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Transgender camper in front of cabin

Just as gender identity can feel complicated, housing at camp for transgender and gender diverse teens can feel that way as well. I remember ten years ago when the first openly transgender kids starting coming to camp everyone’s big question was, “where are we going to house them?”

Looking back, our concerns seem a little silly and maybe overblown, but for those trans and genderqueer teens (and their parents), coming to a camp for the first time, safe housing is definitely something on their minds.

As a camp with many trans and non binary teens, it’s crucial to create the safest space we can. Housing, bathrooms, programs and the culture we create all play a role in that. I may never understand everything about gender, but by hiring a staff that includes plenty of terrific gender diverse counselors, we can ensure that every camper is respected, included, and celebrated at camp.

Cabins that feel “gender-less”

Today many camps are offering some gender-neutral cabins. Although we have more teens who identify outside the gender binary than most camps, right now we do not offer gender-neutral cabins. If campers expressed a desire to have gender-neutral cabins we would try to accommodate them, but they have not. I can see the pluses in offering gender-neutral cabins, but I also think having cabins separate from our binary cabins (traditional boys and girls cabins), could create a sense of “othering,” and emphasize gender in a way that might make a bigger deal out of it than it has to be.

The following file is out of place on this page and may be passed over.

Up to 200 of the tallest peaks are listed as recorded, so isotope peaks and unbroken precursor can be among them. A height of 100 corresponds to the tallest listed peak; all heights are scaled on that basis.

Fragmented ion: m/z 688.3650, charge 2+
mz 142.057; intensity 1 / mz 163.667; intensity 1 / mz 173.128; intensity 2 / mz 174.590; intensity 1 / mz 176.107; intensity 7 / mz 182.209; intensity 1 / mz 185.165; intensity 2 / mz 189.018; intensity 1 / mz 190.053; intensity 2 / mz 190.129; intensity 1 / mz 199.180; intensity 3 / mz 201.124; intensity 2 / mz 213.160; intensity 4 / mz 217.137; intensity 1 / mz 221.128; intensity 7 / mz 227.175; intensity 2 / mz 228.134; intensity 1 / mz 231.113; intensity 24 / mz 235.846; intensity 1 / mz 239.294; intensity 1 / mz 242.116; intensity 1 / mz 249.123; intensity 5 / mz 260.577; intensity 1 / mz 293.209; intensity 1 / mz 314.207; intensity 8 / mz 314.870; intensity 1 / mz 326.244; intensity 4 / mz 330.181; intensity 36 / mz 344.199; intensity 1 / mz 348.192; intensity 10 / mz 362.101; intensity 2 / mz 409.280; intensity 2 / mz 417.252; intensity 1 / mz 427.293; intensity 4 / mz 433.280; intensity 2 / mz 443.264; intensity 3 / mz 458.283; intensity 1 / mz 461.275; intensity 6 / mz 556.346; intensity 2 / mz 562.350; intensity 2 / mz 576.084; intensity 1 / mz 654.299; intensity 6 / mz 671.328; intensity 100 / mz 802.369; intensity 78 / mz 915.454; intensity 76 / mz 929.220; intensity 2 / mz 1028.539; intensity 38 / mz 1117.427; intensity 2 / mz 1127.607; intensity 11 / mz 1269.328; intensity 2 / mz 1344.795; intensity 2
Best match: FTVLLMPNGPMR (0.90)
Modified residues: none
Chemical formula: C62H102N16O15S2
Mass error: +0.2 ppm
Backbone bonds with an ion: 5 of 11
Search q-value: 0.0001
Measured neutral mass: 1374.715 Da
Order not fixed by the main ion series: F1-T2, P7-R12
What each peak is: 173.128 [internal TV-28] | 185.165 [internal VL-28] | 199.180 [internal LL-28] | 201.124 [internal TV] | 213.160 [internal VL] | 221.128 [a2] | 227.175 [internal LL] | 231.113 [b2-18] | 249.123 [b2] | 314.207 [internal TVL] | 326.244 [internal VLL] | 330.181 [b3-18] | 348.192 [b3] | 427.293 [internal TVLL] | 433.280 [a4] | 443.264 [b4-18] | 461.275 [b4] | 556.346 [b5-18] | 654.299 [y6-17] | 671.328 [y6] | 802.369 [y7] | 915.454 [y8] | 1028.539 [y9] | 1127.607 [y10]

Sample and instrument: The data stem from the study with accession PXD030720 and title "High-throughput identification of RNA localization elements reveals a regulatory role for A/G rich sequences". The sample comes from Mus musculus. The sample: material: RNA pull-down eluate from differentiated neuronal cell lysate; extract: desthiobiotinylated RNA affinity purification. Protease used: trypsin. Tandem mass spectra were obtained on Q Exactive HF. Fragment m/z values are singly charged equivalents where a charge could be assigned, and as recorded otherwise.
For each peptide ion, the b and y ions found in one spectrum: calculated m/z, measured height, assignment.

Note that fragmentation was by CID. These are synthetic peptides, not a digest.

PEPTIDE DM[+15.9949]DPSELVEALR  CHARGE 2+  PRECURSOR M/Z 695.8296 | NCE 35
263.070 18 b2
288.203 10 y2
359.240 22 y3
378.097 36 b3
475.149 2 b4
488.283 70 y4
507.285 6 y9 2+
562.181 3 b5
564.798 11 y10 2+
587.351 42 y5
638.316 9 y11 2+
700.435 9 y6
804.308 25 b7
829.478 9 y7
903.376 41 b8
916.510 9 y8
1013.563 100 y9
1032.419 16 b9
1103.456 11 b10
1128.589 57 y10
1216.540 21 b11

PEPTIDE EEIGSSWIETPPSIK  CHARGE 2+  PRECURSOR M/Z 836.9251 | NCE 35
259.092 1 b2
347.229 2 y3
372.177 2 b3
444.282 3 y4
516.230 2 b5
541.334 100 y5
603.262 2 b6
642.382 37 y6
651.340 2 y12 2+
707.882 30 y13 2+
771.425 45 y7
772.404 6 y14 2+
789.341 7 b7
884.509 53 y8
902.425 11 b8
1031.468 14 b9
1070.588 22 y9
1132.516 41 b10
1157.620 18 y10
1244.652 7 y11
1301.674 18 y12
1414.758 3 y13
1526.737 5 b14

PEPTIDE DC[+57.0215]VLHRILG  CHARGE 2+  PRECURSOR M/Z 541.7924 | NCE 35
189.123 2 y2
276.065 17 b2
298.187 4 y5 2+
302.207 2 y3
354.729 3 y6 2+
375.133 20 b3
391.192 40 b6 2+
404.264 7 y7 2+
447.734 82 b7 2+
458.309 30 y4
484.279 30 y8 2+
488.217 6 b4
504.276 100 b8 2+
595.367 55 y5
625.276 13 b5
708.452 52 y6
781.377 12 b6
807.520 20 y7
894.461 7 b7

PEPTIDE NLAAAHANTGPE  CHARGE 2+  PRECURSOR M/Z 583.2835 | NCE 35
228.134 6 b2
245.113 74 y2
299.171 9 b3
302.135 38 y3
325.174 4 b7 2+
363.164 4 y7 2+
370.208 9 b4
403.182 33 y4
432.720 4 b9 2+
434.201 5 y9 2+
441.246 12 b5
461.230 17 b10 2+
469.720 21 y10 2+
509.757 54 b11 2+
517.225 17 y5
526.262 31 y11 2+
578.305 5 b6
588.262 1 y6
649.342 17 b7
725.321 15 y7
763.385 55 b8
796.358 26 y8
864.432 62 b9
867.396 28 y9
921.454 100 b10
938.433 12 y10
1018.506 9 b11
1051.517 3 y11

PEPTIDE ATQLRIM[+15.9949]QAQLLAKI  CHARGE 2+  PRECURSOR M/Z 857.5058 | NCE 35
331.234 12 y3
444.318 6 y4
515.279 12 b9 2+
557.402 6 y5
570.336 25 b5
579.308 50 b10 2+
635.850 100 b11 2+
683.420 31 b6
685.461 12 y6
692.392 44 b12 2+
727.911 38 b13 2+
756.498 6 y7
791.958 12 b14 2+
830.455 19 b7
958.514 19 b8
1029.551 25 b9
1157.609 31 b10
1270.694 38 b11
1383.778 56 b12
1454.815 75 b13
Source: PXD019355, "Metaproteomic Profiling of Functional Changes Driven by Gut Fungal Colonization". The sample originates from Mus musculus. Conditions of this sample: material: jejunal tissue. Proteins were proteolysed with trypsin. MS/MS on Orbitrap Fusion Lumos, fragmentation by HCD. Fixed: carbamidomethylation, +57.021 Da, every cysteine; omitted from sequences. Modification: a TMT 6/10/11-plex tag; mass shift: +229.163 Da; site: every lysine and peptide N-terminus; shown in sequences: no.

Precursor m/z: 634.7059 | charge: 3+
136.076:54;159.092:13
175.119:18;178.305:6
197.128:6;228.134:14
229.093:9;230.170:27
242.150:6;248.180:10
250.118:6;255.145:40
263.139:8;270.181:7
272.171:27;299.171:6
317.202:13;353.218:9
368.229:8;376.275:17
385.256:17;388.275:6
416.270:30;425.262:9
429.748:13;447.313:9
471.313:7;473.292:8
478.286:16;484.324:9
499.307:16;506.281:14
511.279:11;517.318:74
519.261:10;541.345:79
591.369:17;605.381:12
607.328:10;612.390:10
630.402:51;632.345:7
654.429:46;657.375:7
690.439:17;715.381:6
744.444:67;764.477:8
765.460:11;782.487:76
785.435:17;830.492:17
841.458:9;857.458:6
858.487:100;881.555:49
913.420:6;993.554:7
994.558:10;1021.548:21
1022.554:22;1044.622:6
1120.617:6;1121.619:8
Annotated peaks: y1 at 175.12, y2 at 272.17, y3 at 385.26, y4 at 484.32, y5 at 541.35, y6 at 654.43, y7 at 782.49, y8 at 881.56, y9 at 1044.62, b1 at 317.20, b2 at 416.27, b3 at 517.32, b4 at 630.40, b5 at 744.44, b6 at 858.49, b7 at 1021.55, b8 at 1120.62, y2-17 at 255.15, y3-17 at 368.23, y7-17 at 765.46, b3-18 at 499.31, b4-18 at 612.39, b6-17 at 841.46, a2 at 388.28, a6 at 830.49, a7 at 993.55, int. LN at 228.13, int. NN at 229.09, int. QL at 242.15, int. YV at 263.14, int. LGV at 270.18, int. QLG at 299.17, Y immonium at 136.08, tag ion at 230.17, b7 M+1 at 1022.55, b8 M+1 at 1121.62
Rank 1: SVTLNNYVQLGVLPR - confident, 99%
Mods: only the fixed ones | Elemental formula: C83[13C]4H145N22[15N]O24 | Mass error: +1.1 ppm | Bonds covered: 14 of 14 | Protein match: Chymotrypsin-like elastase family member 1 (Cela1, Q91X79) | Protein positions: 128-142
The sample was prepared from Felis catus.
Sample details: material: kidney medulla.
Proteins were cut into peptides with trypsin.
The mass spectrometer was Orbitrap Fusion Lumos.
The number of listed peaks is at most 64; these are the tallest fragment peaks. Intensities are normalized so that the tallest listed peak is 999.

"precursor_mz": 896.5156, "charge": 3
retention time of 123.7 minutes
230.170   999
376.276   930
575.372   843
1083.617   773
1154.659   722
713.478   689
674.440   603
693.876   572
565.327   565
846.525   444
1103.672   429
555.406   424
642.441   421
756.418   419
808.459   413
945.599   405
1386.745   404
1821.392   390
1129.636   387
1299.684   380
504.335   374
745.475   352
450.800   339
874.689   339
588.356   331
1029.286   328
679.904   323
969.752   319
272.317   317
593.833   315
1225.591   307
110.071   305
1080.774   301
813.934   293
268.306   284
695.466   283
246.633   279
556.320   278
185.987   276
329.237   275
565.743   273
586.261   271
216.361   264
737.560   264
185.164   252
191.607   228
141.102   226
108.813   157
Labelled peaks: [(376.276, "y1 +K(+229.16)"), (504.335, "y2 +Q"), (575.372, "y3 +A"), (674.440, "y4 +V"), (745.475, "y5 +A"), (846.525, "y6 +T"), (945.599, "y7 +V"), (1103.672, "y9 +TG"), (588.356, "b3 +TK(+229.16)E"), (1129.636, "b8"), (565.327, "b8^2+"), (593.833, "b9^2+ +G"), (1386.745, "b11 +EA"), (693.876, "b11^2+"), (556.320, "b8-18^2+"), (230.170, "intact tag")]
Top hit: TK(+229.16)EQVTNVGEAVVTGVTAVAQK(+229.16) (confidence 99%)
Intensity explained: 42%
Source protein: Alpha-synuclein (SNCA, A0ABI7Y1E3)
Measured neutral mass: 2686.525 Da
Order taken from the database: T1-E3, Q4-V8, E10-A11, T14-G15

A trans male camper who has been coming to camp for many years, who stays in a “girls” cabin told me his reasons for this are because that’s where his friends are, but he also says that the counselors in the “girls” cabins have consistently done a great job creating cabins that feel “gender-less,” where there are no gendered activities that make him feel uncomfortable. He feels that our AFAB (assigned female at birth), cabins feel as if they are gender-neutral because of the lack of emphasis on gender, and also because of the number of other trans campers and counselors living there.

A new perspective

I used to tell parents of AFAB teens who were either transitioning or questioning their gender identity that they might feel more comfortable in a girls cabin. I said that because I saw some trans boys at camp wearing hoodies and binders on very hot days and I thought they might be more comfortable in a girls cabin. I don’t say that anymore because I have seen AFAB teens do just fine in an AMAB cabin. So much of this decision depends on the teenager themselves and where they are in their gender journey. It’s a process, it’s an experiment, it’s a dance and when camper needs to switch into a cabin they feel more comfortable in, it’s never a problem.

There is a gender revolution going on, and ideas around gender are changing quickly. I don’t think there are necessarily any experts on the subject, nor is there one right way to do things.

Today at Odyssey we have girls cabins and boys cabins and campers can choose whichever they most identify with. They can also move from one cabin to another if that’s what feels best, (and teens do it pretty often). Everything is changing and I would not be surprised if the way we do housing at camp changes as well, but for now I think the more we can create gender-less spaces where everyone feels respected, accepted and celebrated for exactly who they are the better. 

Find out about Odyssey Teen Camp

A great place for teens to be exactly who they are in a community that celebrates diversity. 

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